It’s a story that sounds like a movie trailer. Homeless woman with a dream teaches herself about investing and launches her own venture capital company which provides funds to under-invested people. She fights unconscious bias and wins big, winding up on the cover of Fast Company. Cue the applause. Close curtain.
If you haven’t heard of Arlan Hamilton, you need to go look her up. Now. Not only is her story amazing, but her call to action is real and profitable and open for you to join. Here is a link to her blogpost that went viral in 2015. Here is an excerpt but please do yourself a favor and read the entire thing. Then share it with your friends.
I’ll speak to you in a universal language most seem to understand: Drake.
Dr. Drake says: “If you’re reading this, its too late.”
“In 2014 venture capitalists invested nearly $1.33BILLION in 976 SEED deals. I would argue that in 2015 there needs to be something around 50 DEALS in minority-led startups. There’s an entire ecosystem of newly educated minority coders and marketers and writers and financial wizards who are brilliant and nuanced and have different backgrounds and opinions and feelings…and all of that will inevitably lead to staggering innovation and profit. If you’re still doing sound bytes for TechCrunch and VentureBeat talking about how many black friends you have, or Periscoping yourself bumpin’ that new Lil’ Wayne joint in your million $ office, but aren’t writing checks to black founders — and checks the same size as your other deals at that — you’ve dropped the ball, my friend.”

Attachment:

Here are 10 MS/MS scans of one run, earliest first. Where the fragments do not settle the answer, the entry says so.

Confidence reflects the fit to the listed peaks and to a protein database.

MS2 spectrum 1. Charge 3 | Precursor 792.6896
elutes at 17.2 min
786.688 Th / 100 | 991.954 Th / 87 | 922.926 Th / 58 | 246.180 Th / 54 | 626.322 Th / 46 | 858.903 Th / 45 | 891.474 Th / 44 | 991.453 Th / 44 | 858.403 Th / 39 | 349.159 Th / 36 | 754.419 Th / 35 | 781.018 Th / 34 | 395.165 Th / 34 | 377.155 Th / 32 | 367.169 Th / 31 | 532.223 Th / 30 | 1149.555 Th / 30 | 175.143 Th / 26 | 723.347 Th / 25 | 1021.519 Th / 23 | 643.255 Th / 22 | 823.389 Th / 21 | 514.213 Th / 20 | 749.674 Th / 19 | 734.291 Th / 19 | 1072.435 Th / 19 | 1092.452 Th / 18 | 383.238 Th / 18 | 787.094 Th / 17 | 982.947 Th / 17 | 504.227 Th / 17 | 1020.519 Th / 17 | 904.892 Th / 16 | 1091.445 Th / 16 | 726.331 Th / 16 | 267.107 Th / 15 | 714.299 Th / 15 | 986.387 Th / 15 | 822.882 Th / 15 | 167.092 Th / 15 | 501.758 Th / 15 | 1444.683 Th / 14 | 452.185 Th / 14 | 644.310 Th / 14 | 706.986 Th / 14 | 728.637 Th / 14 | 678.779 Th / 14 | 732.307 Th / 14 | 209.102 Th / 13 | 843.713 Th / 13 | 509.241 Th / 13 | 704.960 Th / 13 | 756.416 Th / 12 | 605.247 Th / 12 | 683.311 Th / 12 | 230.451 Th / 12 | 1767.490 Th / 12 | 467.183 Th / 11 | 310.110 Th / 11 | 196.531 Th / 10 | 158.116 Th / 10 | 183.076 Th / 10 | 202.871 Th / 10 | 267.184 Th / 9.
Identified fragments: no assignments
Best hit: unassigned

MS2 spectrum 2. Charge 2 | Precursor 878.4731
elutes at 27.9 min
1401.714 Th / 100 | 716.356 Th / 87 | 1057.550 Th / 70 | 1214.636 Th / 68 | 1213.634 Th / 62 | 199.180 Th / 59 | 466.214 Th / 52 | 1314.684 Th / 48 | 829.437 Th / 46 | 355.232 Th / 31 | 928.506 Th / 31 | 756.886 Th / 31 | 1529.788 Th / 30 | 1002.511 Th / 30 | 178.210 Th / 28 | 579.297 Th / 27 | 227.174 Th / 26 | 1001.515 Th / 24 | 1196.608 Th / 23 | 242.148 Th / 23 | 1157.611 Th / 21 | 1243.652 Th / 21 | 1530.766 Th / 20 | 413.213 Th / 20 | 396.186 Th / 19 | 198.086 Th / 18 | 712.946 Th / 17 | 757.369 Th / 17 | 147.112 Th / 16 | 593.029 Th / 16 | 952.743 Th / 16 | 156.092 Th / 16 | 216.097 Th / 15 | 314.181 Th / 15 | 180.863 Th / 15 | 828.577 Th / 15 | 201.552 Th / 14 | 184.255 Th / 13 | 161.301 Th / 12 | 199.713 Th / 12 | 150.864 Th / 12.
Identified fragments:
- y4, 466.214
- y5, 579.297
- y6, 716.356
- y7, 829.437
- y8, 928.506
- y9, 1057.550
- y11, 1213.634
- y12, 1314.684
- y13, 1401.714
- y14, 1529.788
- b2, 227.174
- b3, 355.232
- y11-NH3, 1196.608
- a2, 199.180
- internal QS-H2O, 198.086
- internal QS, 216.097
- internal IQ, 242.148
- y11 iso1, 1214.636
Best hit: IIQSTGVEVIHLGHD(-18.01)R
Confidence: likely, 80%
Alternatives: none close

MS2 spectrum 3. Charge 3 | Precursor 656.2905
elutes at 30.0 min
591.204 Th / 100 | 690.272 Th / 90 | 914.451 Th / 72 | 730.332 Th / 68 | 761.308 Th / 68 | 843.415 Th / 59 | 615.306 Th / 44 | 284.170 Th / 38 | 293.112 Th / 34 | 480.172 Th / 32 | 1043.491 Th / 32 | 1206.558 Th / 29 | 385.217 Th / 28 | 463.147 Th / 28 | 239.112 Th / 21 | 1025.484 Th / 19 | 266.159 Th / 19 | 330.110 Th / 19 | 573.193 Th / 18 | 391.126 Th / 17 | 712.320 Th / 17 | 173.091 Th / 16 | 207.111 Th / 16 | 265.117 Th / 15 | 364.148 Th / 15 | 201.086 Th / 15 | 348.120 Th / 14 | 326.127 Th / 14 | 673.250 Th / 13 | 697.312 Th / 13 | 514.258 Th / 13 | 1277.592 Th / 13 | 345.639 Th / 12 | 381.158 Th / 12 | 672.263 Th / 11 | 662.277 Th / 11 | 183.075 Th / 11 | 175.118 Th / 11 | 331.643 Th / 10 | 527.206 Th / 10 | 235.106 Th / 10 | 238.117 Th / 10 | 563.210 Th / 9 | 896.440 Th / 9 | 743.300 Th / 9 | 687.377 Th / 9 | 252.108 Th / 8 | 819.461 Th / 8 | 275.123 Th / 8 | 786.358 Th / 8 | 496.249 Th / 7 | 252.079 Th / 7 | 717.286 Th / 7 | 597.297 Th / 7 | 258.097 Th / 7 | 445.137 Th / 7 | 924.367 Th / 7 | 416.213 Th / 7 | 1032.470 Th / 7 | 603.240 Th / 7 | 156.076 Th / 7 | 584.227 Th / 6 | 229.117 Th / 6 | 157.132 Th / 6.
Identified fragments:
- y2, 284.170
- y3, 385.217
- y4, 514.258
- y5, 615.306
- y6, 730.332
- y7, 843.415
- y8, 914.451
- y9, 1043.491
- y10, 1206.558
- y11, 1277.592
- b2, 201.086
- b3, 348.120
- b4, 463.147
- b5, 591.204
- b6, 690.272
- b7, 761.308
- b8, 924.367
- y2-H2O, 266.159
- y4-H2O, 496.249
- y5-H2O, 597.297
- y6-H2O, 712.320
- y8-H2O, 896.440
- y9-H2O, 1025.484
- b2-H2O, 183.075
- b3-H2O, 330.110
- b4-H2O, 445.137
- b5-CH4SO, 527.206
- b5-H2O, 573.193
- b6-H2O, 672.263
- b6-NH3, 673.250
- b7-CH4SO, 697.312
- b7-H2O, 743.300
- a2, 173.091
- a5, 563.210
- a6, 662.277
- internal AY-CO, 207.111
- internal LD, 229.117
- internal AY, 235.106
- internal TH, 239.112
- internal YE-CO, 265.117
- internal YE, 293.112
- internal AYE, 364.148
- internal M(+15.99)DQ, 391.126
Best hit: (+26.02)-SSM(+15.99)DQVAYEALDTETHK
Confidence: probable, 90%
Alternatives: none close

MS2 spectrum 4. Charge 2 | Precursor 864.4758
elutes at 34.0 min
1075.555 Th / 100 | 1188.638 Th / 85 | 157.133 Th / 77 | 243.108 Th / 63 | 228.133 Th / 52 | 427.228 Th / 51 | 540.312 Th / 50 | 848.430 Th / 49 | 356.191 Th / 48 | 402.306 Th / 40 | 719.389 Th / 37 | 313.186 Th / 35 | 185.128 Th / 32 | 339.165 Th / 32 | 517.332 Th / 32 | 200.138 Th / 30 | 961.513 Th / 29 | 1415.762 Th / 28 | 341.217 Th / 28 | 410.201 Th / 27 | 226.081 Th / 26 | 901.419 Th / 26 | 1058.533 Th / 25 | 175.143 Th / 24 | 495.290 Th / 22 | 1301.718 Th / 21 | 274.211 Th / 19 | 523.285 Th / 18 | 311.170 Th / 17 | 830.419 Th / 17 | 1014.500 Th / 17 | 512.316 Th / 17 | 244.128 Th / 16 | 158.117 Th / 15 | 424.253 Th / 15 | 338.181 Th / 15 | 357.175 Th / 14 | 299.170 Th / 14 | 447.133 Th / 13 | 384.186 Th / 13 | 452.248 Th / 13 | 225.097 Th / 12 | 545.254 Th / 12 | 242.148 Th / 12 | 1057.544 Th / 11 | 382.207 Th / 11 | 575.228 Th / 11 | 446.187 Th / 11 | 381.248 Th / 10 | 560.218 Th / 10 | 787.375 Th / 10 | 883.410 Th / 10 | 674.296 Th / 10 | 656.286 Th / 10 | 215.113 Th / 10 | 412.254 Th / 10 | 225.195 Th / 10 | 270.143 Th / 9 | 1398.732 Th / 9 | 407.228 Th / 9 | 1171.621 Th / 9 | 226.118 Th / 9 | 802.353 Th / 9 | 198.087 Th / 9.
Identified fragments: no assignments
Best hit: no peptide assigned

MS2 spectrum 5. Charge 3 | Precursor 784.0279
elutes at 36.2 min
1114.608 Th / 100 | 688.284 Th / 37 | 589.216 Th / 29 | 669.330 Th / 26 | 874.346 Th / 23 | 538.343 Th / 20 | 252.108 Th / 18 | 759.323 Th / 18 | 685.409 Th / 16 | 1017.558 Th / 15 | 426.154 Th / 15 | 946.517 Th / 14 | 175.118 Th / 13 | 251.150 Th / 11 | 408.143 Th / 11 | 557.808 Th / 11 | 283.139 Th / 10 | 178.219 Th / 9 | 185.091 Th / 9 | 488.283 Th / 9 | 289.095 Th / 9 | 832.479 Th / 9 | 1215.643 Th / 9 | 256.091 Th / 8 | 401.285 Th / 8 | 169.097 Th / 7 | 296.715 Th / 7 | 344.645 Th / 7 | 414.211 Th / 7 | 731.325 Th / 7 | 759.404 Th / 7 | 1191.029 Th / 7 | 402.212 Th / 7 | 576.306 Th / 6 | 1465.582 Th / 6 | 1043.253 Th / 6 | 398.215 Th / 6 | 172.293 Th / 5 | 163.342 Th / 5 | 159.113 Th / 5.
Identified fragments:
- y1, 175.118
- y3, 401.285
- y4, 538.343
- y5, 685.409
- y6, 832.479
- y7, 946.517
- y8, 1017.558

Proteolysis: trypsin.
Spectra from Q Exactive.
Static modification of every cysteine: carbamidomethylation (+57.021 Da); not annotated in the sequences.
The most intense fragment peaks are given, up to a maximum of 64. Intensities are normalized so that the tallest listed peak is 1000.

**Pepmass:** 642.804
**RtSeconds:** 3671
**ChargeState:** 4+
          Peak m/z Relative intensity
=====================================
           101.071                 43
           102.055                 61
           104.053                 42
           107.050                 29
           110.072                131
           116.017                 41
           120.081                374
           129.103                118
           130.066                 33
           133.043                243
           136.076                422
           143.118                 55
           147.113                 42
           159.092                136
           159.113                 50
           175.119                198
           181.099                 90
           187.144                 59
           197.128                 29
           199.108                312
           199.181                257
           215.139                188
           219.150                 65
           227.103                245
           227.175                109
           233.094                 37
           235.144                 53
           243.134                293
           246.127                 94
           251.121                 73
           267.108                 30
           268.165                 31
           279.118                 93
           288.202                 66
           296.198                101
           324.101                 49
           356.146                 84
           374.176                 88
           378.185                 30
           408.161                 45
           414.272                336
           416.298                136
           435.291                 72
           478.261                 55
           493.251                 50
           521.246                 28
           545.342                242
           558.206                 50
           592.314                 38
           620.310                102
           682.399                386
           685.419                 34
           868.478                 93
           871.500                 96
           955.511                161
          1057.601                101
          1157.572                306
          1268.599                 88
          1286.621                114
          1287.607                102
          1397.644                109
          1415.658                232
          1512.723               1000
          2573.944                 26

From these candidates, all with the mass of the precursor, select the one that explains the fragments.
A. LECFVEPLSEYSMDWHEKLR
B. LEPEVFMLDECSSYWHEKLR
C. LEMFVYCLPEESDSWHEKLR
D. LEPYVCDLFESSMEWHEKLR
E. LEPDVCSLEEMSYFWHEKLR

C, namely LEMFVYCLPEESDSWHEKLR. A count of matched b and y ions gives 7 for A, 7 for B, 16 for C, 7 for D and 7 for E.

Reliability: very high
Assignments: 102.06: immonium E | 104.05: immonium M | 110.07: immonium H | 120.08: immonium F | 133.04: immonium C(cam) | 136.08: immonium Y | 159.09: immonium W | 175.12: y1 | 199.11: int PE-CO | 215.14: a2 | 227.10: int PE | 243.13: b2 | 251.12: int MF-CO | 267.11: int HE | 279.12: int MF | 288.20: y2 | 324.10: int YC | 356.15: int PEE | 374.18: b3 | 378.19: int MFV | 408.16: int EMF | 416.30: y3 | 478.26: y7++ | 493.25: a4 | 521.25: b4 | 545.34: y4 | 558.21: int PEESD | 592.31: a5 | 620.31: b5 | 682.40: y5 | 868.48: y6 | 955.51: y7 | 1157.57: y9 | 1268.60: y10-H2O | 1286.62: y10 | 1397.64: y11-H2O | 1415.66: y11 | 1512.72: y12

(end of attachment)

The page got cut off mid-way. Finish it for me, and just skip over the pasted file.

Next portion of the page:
She isn’t challenging investors to donate to a charity. This is about making money. This is about providing funding to a diverse group of people who will bring more innovation and different thinking into each of their companies. Study after study has shown that diverse groups of people outperform homogeneous ones. She has a group of diverse founders who are bringing diverse thinking and they need funding to get their businesses launched. Invest in new ideas. Invest in new thinking. Invest in new people.
If you’re reading this and you aren’t a venture capitalist, you can still make your own change by investing your time and resources into talented people who are very different than you. Be aware of your own blind spots. Hire the best talent. Find a mentorship program. Speak up where you see injustice.